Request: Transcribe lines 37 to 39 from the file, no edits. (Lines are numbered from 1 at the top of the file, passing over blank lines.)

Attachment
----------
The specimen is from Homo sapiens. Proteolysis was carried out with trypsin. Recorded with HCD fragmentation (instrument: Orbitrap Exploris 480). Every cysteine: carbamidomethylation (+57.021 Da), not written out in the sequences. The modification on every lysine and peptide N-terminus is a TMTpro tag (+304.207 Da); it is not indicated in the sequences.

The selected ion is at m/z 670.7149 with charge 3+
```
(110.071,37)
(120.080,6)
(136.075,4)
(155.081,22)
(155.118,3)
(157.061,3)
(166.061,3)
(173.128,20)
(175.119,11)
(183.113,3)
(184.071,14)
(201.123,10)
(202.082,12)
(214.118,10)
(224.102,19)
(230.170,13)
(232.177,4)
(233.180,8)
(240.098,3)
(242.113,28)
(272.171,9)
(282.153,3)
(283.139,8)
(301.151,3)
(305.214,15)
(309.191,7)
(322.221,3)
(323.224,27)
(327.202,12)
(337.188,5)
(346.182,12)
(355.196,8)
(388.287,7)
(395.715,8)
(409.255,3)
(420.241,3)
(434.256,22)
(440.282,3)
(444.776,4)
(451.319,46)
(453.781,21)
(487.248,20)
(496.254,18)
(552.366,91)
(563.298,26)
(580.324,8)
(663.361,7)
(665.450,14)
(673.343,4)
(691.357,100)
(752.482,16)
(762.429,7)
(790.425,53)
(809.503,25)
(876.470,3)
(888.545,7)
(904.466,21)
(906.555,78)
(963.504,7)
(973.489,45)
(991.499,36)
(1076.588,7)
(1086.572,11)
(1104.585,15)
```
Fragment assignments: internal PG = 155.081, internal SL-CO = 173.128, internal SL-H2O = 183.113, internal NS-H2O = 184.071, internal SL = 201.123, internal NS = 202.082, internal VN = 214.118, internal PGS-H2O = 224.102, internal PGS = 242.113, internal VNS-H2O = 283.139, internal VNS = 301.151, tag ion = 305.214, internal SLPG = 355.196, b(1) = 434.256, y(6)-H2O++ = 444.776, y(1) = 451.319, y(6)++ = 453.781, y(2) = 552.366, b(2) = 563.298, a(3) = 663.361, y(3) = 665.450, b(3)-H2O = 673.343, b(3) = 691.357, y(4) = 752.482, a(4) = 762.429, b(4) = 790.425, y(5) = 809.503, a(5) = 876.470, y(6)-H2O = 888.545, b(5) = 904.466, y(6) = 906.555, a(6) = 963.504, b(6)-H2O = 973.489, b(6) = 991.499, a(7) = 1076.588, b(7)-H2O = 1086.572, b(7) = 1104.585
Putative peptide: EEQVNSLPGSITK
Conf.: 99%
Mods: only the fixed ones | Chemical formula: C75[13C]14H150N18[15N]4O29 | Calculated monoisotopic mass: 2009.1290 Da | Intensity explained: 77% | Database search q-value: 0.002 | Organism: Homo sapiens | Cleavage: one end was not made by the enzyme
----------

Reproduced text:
(395.715,8)
(409.255,3)
(420.241,3)